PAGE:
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Telco 2.0 News Review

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No prizes for guessing the lead this week; the deal-that-wasn’t between Google and Verizon, and the follow-up “seven principles”. The EFF’s opinion is here; Robert Cringely’s take on the original proposal is here. It seems reasonable to think that the original deal was something along the lines of a mammoth CDN contract, taking advantage of the operator’s physical footprint to deploy Google servers close to users.

We’ll be discussing this never-more-important issue at the 10th Telco 2.0 Executive Brainstorm in Los Angeles on the 27th and 28th of October, and at the 11th in London on the 8th-10th of November. Key points will include:

  • What are the new business models enabled by prioritisation, traffic shaping and policy management?
  • How important are these business models to the development of Telco 2.0 businesses?
  • What are acceptable use cases for techniques such as DPI and policy management?
  • Are there alternative technology solutions that comply with regulations but offer telcos flexibility?
  • Which models do these support?

The “seven principles” document, however, may be more interesting than the original deal. TelecomTV discusses it here. The most difficult elements for many people to accept will be the notion of services that are “distinguishable in scope and purpose” from yer ordinary Internet access and that are exempt from its regulatory requirements. It’s also telling that the principles exclude mobile (although it is hard to see how, technically, you can prioritise packets over the air interface, which is usually the gating factor).

TTV has further discussion here, making the excellent point that for a document which supposedly encompasses months of negotiation, it’s a tad thin, and also very unlikely to be accepted by the FCC. They argue that the seven principles paper was rushed out in order to spin the original New York Times story and perhaps to set an initial negotiating position with the regulator.

Meanwhile, the beat goes on. Ericsson estimates that mobile data traffic almost tripled over the last 12 months. Interestingly, new data shows that Verizon Wireless smartphone users (i.e. mostly Android) are significantly heavier consumers of data than AT&T (i.e. mostly iPhone). The difference is concentrated among the very heaviest users - VZW has twice as many users over 500MB/month and four times as many over 2GB.

This may be connected with the latest US market share figures. Nielsen’s data for the first half of 2010 is out, and is interesting indeed. New iPhone customers have peaked, in the last quarter of 2010, and are now falling at a remarkably similar rate to both Microsoft Windows Mobile and RIM. The inflection point for iPhone market share is very close indeed to that for Android, which took off dramatically in Q4 2010 and is now in second place. It seems certain that it will overtake RIM early in the third quarter. Everyone else is essentially flat-lining.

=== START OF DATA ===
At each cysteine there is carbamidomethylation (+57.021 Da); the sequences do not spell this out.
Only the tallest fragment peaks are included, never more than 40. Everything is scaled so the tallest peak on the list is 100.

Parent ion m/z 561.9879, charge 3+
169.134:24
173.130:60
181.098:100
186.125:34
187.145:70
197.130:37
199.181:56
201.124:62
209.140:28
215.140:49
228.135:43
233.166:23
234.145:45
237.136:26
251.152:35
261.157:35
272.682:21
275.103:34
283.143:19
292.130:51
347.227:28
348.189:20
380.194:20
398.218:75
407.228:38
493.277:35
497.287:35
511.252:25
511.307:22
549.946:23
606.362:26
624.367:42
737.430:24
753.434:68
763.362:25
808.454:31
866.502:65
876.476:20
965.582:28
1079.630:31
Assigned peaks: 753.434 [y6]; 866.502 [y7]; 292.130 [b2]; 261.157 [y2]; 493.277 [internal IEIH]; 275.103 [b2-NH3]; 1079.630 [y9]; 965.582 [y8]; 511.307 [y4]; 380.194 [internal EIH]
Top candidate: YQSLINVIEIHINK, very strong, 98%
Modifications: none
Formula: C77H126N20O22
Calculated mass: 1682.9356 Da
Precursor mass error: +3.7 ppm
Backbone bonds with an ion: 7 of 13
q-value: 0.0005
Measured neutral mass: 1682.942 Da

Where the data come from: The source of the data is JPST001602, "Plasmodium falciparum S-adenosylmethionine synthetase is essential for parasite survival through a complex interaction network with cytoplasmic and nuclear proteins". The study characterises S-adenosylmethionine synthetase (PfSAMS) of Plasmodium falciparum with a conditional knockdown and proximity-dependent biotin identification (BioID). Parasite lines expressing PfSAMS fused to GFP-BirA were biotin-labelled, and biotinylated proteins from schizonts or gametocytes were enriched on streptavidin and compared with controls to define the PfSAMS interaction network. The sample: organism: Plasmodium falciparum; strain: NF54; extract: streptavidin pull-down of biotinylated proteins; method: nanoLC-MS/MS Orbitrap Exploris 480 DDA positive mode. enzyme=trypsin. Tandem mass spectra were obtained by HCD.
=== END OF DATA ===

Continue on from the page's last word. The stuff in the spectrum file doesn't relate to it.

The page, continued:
Vodafone, meanwhile, pushed out a software update to its HTC Desire fleet, whose users were eagerly awaiting Android 2.2. But it wasn’t Android 2.2 - it was an update to the Vodafone 360 app, which came with a variety of unremovable Vodafone-branded graphics, apps, and bookmarks. User rage followed, and an embarrassing climbdown. Other Vodafone opcos have since delayed the update in order to sort it out.

In related news, the 360-specific LiMo handsets have been cancelled in favour of a pure software experience. At least in part as a result, it seems that LiMo’s responsibilities will be merged into the Linux Foundation, with the higher level issues taken care of within WAC. Speaking of WAC, details and names are here, as well as a promise to have the first beta release of the SDK out in November and a production release by February.

There’s an interesting comparison of Apple vs. Android vs. RIM, and the Apple vs. Microsoft wars here. They conclude that the recent Android surge has a lot to do with telcos - specifically, their vendor relationships, supply chains, and retail footprints. Android’s licensing model has got its devices into the right channels. Unfortunately, it’s also being sued by Oracle over some Java patents.

Meanwhile, Mark Papermaster, the man responsible for the iPhone 4, has taken his coat. After all, it was also the week they hacked the iPhone. To recap; someone discovered a way to “jailbreak” the device from a Web page. It had never been easier to get root access to your iPhone! Then everyone realised just what a bad idea this was - if any Web page could get access to a stock iPhone, with its root password set to “alpine” by default, hackers could do literally anything they liked with them. Only a bug in iOS’s handling of MMS messages prevented the attack spreading over-the-air, as F-Secure Labs pointed out here. F-Secure also has some details of the exploit, which used a deliberately broken font in a PDF file to crash Safari and execute attack code.